Meet "Generation All" Steering Committee Member and Intern, Jesus Velazquez

Jesus Velazquez - Generation All

My name is Jesus E. Velazquez, and I am a youth organizer with the Logan Square Neighborhood Association. I am a senior at Kelvyn Park High School and my experience in school has made me get involved in education policy because it hasn’t been the best. I was really interested in school before eighth grade. At my old schools we did a lot of hands of projects that were cool, and towards the end of my eighth grade year my friends were all excited and getting ready to go to high school. Everyone was excited but me because I didn’t really have plans to stay in school because of my undocumented status. I thought even if I get a good job not having a social security number would stop me.

My first year in high school wasn’t really anything new other than the people. It was the same “read a book and answer this sheet” routine for most of my classes. I had mostly regular level classes. I noticed we didn’t really do projects or go on field trips like the smarter classes. I thought this was just how things were and that’s it. I ended up getting suspended my second year of high school for ten days and when I came back most of my teachers didn’t really offer support or ask what happened; they just told me, “You should stop coming because your grades have already dropped.” Small things like that kept me from getting motivated, so I barely went to school that year because there wasn’t a point. I ended up going to court for a request of expulsion almost a year after the incident. When I went to the hearing they told me I could choose to go to an alternative school or stay in a CPS school but I would have to complete a smart program. (I felt this was really unnecessary because I had already served a two week suspension.) The smart program had lessons on how we could improve our lives. We learned about respecting ourselves and others, friendships, and alternative activities that wouldn’t harm our bodies. The students were brown, black, and white. Some were there for arguing, fighting, or for using or selling drugs or alcohol.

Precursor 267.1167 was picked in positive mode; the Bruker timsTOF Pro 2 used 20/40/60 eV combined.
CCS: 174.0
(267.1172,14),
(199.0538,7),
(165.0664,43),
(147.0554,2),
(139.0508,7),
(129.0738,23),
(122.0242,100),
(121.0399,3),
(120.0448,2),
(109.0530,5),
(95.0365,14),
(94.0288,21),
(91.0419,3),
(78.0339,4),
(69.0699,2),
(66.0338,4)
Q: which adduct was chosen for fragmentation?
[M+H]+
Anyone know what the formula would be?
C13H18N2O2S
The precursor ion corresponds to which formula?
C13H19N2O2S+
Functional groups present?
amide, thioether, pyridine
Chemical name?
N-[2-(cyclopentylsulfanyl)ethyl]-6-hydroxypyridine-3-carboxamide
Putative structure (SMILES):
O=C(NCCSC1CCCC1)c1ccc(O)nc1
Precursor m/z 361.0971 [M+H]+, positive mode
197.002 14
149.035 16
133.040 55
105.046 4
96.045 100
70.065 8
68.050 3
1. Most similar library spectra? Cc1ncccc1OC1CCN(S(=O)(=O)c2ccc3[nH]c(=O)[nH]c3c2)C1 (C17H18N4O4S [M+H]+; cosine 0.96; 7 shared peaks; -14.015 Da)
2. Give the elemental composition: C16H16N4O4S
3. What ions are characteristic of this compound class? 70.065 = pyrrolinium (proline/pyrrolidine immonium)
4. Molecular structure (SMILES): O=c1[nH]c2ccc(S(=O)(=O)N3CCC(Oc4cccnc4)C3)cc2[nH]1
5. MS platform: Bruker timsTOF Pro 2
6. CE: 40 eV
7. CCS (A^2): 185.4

After that year I started getting involved with the Logan Square Neighborhood Association through an After School Matters program. I soon got really interested because I felt I could actually help people. LSNA is a community organization that helps and provides a lot of services like affordable housing, safety routes, parent mentors etc. They also help the undocumented community by offering legal support and space for D.A.C.A (Deferred Action for Childhood Arrivals) and T.V.D.L.S (Temporary Visitors Driver’s License) workshops. They also focus on education where youth play a big role. We were part of a coalition called V.O.Y.C.E, Voices Of Youth in Chicago Education, which is a student led group. Our purpose was to reduce the school to prison pipeline, reduce suspension rates for minorities, and help implement restorative justice practices that would reduce suspensions. We got a couple of state bills passed, like one that limited suspension from 10 days to 5 days at most. We also stopped disciplinary fines and fees at charter schools and passed a transparency bill for charter schools requiring them to report the number of students they suspended, how long,why, and their race.